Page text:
- The Washington Times - Tuesday, November 5, 2002

LA PAZ, Bolivia The Choqueyapu River used to be the town's treasure, filled with the gold that five centuries ago attracted the Spaniards to this basin in the Andes mountains.

Precious metals are nowhere to be found near the Choqueyapu these days. Human feces, dead dogs and noxious chemicals fill its waters as the river winds through La Paz, bringing disease and overpowering odors to those unlucky enough to live near its banks.

"The Choqueyapu River is no longer a source of pride for La Paz," said Fernando Cajias, a historian. "It is now just a dead, dirty river that shows the failures of this city."

Not only is the river dead, but it's also deadly. In February a fierce rainstorm combined with inadequate drainage systems to swell the Choqueyapu out of its banks, sweeping away dozens of homes and drowning more than 60 persons.

The tragedy could have been prevented, city planners say. Officials have known for years about the flooding danger from a fast-flowing river that drops 2,000 feet from its source 14,000 feet above sea level to the city that lies in a sloped basin where hundreds of rivers meet.

Although the city turned stretches of the Choqueyapu into canals after a deluge in the 1930s, flooding is still common during the rainy season from late November to March.

A $100 million plan to improve flood controls was drawn up years ago, but as is often the case in Bolivia, South America's poorest nation, there was no money for it. The city is hoping for outside donations.

"We've always felt the importance of implementing the plan, but there simply haven't been the resources," said Guido Capra, a city councilman and engineer. "But there didn't have to be so many deaths [during this years flood]. This plan needs to be a priority now."

What is likely to take even longer to deal with is the contamination of the river a tragedy in itself, said Waldo Vargas, the city's environmental director.

"This river is born out of a glacier," he said. "Its waters are impeccable. There are various categories of water, and this river starts with the highest."

But by the time the waters reach downtown La Paz, they have dropped from class A to class E, the filthiest, Mr. Vargas said.

The river barely stands a chance as it winds 25 miles through La Paz, encountering all sorts of contamination and pollution.

Mountain communities near the river's source muddy the water while extracting peat to sell to garden owners. Farther along people dig sand and rocks to sell for construction.

But the most serious trouble begins on the outskirts of the city, where construction workers regularly dump unwanted bricks or cement.

Then comes the capital's industrial zone, where textile factories let their chemicals drip into the river and slaughterhouses dispose of animal fat and blood.

One of the worst and most unlikely polluters is Aguas del Illimani, the company that provides water to La Paz's 800,000 residents. While purifying the water taken from the Choqueyapu, the company's machinery produces sludge that oozes back into the river.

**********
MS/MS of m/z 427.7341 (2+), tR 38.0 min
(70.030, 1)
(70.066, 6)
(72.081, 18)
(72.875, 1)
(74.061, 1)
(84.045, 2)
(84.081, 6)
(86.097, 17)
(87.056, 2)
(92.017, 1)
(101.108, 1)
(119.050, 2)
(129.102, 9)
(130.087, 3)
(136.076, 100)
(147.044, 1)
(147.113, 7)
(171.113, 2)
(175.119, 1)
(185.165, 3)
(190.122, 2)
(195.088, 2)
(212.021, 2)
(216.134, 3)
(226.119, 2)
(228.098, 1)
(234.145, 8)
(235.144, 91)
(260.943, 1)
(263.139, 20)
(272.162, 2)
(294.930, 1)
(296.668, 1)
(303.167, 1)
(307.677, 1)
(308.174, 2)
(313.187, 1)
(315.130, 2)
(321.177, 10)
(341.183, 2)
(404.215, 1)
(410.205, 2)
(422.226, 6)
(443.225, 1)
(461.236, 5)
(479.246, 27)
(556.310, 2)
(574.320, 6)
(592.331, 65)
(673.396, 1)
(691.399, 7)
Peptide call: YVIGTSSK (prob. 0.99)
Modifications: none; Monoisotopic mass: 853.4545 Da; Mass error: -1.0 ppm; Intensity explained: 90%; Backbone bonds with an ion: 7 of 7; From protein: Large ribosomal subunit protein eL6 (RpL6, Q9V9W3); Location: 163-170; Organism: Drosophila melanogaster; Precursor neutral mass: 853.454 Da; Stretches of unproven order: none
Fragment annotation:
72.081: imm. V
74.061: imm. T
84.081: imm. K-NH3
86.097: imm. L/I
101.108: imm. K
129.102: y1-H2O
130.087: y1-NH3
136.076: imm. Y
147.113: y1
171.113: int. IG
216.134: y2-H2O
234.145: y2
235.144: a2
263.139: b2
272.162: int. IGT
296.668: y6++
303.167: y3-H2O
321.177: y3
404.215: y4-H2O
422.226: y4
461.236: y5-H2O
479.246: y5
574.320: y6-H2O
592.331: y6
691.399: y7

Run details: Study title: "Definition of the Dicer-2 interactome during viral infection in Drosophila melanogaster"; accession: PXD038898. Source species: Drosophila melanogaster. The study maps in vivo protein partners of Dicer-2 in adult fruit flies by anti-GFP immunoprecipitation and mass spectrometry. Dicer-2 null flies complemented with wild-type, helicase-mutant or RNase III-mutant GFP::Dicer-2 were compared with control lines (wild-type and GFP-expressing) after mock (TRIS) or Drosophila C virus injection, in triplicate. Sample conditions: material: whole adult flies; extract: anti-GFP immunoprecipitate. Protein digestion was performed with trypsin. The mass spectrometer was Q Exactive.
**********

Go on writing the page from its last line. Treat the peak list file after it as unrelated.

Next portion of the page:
At this point, the Choqueyapu flows underground, traveling through flood-control channels downtown. Even here the river is a garbage trough. Most apartment buildings above the channels have connected their sanitation systems to the waterway.

Mr. Vargas said that of the 500 tons of garbage produced in La Paz each day, at least one-fifth finds its way into the Choqueyapu.

"This is a result of a complete lack of education," Mr. Vargas said. "To most of the people living here, this river has always been dirty. They don't know what it's like to use a river for recreation instead of as an instrument for transporting garbage."

He has begun a pilot program along a remote section of the Choqueyapu that is intended to teach people about the dangers of polluting their own water.

The chemicals and garbage create a stench when the river leaves the tunnels of downtown and flows south, passing by a small community of tent-dwellers who bathe and wash clothes in the filthy river.

La Paz was originally located in the high plains of the Andes, but when the Spaniards discovered gold in the river in the 16th century, it was moved lower down, and the Choqueyapu became a social-class divider.

Indigenous people who cultivated potatoes Choqueyapu means "where potatoes grow" in the Aymara language were pushed to the west side of the river. The Spaniards built their houses and businesses on the east bank.

Today the class divider is elevation. La Paz lies 12,000 feet above sea level, and unlike in most cities, those with money prefer to live downhill, where it's warmer and there's more oxygen.

The poor, many of them indigenous people, live closer to the river's source, in the high Andes, where the air is thin and the weather harsh.

As the river descends, it passes the middle- and working-class districts in the center of La Paz, then the land occupied by La Paz's small wealthy sector at the bottom of the basin. But the rich build their homes away from the river.

Those fully at the mercy of the contamination are the rural people living farther south, who often suffer breathing problems and cholera, Mr. Vargas said.

Mainly farmers, they use the river water now filled with chemicals and bacteria to irrigate crops. Their fruits and vegetables go back to city markets and often cause stomach illnesses.

Although people like Mr. Vargas dream that the river will one day flow through the city crystal-clear, many are skeptical, given public apathy and the government's lack of emphasis on environmental issues.

"On a political level, the environment is not considered to be all that urgent," said engineer David Rada, a consultant to the government's environment department. "Building a school pays off a lot more politically than preserving natural resources."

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